The Maritime SPOR SUPPORT Unit (MSSU) Bridge Process: An Integrated Knowledge Translation Approach to Address Priority Health Issues and Increase Collaborative Research in Nova Scotia, Canada

Document Type : Original Article

Authors

1 Maritime SPOR SUPPORT Unit, Research and Innovation, Nova Scotia Health, Halifax, NS, Canada

2 Nova Scotia Department of Health and Wellness, Halifax, NS, Canada

3 Maritime SPOR SUPPORT Unit, Research and Innovation, Nova Scotia Health, Halifax, Canada

4 Department of Community Health & Epidemiology, Faculty of Medicine, Dalhousie University, Halifax, NS, Canada

Abstract

Background 
There is evidence of the benefits of integrated knowledge translation (IKT), yet there is limited research outlining the purpose of a knowledge broker (KB) within this approach. The MSSU acts as a KB to support patient-oriented research across the Maritime provinces in Canada. The “Bridge Process” was developed by the Nova Scotia site as a strategy that involves work leading up to and following the Bridge Event. The process supports research addressing priority health topics discussed at the event by stakeholder groups. The objectives of this paper were to 1) describe the outputs/outcomes of this IKT approach; and 2) examine the role of the KB.

Methods 
Quantitative data were collected from registration and evaluation surveys. Outputs are described with descriptive statistics. Qualitative data were collected through evaluation surveys and internal documents. Data related to KB tasks were categorized into three domains: 1) Knowledge Manager, 2) Linkage and Exchange Agent and 3) Capacity Developer.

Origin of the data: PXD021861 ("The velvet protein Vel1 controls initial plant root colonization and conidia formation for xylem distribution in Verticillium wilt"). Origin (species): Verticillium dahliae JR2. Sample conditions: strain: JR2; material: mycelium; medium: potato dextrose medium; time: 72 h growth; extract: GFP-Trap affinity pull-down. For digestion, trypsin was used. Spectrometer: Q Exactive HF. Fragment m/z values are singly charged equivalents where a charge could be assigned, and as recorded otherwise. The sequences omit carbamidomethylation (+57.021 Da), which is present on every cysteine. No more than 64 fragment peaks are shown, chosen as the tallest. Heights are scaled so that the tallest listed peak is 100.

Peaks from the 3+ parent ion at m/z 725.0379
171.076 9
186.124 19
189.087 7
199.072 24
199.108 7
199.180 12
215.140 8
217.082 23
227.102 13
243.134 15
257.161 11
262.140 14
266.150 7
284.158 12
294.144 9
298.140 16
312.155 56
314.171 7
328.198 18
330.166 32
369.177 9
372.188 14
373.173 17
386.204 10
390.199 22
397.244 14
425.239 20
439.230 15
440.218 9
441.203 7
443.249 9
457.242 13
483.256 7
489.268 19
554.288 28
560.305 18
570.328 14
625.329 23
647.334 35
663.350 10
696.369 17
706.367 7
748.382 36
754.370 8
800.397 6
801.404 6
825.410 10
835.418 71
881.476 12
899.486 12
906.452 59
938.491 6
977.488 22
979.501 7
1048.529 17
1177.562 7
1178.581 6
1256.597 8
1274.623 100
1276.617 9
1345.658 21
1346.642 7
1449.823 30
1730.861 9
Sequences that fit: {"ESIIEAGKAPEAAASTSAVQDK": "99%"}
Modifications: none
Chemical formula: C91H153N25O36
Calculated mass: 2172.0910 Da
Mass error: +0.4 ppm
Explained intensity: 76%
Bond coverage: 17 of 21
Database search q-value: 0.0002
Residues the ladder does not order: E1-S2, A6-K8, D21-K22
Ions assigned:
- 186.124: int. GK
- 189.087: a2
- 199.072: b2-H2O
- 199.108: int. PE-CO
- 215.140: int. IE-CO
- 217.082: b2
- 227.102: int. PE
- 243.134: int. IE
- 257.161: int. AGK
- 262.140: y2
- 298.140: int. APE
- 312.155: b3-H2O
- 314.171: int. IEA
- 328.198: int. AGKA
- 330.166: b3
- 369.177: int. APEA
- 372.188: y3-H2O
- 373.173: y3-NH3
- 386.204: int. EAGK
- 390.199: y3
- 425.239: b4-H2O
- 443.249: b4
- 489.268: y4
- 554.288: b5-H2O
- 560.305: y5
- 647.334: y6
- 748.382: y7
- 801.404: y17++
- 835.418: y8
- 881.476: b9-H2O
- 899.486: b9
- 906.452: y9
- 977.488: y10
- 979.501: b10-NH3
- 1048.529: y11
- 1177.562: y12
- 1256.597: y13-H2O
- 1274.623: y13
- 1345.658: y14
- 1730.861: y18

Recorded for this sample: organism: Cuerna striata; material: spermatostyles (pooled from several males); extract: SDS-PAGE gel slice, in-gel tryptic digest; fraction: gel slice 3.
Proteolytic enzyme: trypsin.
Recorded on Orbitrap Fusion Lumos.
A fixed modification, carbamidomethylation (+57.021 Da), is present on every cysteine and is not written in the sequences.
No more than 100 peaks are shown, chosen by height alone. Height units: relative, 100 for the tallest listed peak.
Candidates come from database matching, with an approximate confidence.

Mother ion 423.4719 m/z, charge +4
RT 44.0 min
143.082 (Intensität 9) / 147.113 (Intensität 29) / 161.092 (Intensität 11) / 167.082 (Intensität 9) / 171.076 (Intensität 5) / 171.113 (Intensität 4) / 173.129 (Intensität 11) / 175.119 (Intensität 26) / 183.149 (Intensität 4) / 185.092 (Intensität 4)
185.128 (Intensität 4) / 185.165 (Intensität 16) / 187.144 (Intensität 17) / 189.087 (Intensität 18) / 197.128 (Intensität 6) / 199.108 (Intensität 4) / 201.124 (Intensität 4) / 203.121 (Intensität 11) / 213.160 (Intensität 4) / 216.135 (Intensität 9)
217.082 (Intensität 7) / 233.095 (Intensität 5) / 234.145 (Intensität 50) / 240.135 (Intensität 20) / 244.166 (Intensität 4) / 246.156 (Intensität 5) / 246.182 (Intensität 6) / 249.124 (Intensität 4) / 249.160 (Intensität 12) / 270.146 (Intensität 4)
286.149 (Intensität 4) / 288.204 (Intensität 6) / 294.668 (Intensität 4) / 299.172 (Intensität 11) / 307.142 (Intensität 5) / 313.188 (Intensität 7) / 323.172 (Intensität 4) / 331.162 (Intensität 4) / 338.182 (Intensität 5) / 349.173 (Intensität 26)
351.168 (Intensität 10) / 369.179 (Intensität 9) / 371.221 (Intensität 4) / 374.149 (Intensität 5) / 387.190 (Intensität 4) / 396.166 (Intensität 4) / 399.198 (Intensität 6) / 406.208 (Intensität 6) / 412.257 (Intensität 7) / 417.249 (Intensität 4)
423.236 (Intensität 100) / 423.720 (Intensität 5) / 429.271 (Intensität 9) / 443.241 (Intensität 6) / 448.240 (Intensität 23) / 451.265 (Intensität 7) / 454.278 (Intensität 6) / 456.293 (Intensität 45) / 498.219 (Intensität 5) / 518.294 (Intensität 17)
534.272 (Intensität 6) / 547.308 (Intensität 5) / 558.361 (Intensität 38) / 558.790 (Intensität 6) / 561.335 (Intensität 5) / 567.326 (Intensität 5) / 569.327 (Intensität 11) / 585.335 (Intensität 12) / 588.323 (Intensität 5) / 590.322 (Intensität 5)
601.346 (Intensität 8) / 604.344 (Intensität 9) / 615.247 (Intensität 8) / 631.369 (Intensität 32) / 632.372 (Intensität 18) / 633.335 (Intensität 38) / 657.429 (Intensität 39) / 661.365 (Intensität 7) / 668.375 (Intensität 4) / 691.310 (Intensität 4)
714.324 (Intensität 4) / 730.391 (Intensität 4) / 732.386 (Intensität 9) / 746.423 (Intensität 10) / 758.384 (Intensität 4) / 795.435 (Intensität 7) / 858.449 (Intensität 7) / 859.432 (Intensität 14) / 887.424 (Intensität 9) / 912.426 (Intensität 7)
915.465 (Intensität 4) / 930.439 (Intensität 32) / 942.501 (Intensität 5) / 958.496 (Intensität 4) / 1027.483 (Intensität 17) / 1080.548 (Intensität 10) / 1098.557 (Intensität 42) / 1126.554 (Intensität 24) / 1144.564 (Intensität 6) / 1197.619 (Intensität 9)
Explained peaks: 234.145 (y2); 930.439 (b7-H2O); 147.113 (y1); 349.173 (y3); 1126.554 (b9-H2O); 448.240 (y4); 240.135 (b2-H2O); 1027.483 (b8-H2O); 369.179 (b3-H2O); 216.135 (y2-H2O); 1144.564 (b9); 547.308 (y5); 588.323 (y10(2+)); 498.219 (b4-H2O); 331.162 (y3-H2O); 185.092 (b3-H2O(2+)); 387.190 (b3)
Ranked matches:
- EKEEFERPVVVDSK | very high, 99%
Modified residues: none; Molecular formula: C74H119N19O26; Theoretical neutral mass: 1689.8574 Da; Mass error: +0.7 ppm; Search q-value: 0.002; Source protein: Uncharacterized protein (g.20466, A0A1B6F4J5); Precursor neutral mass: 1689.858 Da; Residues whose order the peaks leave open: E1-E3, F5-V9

Results 
The Bridge Process was implemented four times. A total of 314 participants including government, health, patient/citizen, community, and research personnel attended the events. We identified 24 priority topics, with 7 led by teams receiving support to complete related projects. Participants reported improved understanding of the research gaps and policy needs and engaged with individuals they would not have otherwise. Although patients/citizens attended each Bridge Event, only 61% of participants who completed an evaluation survey indicated that they were ‘actively engaged in group discussion’. The KB’s role was identified in all three domains of Knowledge Manager (e.g., defining questions), Linkage and Exchange Agent (e.g., engaging stakeholders,), and Capacity Builder (e.g., research interpretation).

Conclusion 
The MSSU facilitated an IKT approach by acting as a KB throughout the Bridge Process. This deliberative and sequential process served as an effective strategy to increase collaborative health research in the province.

Keywords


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Articles in Press, Accepted Manuscript
Available Online from 07 January 2023
  • Receive Date: 30 October 2021
  • Revise Date: 29 November 2022
  • Accept Date: 02 January 2023
  • First Publish Date: 07 January 2023